Guest Column: Public Health is Changing

Health & Wellness Op-Ed

By Julie Drake
RBC Public Health Director
Special to the Herald Times
RBC | I was flattered when I was accidentally identified in last week’s newspaper as a new public health nurse. Nurses are

Julie Drake
some of my favorite professionals. Nurses are vital and important keys to good healthcare. Not only do they have great assessment, technical writing, and lifesaving medical skills, they are a busy physician’s “right hand.” Care, compassion, knowledge and expertise, who wouldn’t want to be associated with or mistaken as a nurse?
I am the new Rio Blanco County Public Health Director. I have the big shoes of Karen Iacuone RN to fill. She and I switched employers. She is now the Chief Nursing Officer for Pioneers Medical Center (PMC) and I am the former Occupational Therapist for PMC. Both of us are thrilled with our new positions. She is still a nurse at heart and I an Occupational Therapist, but with additional education, training and expanded duties for leadership.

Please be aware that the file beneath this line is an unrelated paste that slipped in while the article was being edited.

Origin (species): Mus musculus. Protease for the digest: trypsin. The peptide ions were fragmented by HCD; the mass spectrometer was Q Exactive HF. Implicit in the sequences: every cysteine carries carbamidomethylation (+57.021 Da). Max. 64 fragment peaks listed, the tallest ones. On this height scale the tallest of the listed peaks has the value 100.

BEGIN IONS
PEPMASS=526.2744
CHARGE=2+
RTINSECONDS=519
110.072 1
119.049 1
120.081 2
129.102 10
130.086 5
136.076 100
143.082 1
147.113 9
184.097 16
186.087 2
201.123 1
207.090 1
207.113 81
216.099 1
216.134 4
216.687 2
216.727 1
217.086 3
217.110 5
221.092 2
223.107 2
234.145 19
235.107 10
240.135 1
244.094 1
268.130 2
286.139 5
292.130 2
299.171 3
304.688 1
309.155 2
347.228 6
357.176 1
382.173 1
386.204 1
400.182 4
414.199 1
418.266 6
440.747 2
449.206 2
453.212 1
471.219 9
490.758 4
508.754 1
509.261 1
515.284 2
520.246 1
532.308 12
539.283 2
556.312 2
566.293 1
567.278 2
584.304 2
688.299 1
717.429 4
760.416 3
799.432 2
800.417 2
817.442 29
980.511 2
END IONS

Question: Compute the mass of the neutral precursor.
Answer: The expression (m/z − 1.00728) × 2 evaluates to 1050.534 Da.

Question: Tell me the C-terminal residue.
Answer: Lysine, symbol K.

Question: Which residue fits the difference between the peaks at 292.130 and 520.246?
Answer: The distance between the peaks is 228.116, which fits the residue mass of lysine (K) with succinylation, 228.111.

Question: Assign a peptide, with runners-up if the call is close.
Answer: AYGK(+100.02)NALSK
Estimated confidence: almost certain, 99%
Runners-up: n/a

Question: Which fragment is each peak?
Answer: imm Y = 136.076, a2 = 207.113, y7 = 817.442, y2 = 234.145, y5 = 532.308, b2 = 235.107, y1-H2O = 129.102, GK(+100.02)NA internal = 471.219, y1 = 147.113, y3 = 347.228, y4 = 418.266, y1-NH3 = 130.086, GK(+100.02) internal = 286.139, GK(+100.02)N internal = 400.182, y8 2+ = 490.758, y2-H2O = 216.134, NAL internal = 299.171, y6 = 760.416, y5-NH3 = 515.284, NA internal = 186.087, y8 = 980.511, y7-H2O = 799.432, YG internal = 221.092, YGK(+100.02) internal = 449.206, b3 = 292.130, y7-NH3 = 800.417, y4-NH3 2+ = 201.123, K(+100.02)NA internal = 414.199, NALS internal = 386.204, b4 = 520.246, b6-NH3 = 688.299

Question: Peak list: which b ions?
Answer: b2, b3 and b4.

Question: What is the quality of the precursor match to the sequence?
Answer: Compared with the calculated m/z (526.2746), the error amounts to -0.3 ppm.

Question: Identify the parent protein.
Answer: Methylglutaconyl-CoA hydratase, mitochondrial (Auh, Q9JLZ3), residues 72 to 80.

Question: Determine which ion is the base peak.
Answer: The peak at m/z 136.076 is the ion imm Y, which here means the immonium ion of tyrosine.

Ashley Garcia is the sole Rio Blanco County Public Health Nurse, with Holly Knowles as the administrative assistant. Another RN will soon be added to the team.
Colorado Public Health dates back to the first recorded epidemic in 1849 when travelers along the Oregon Trail began to die of cholera after drinking from polluted wells in the Julesburg area. Later in 1858 thousands flocked to the Rocky Mountains for gold. There was little sanitation in the mining camps with sewage being dumped into streams. Typhoid fever quickly spread and became another epidemic.
In 1876, a Board of Health in the Colorado Territory was established, consisting of nine male physicians. The board’s goals were to study vital statistics, study the influence of climate on disease and health, make sanitary investigations on the cause of disease and recommend hygiene for schools. Public health has evolved, expanded and has been challenged with many more duties since those early days.
I will highlight the current role and mission for Rio Blanco County Public Health in coming columns. In the meantime, stay healthy!

EDITOR’S NOTE: Our apologies to Julie for accidentally turning her into a nurse last week, and congratulations on your new position!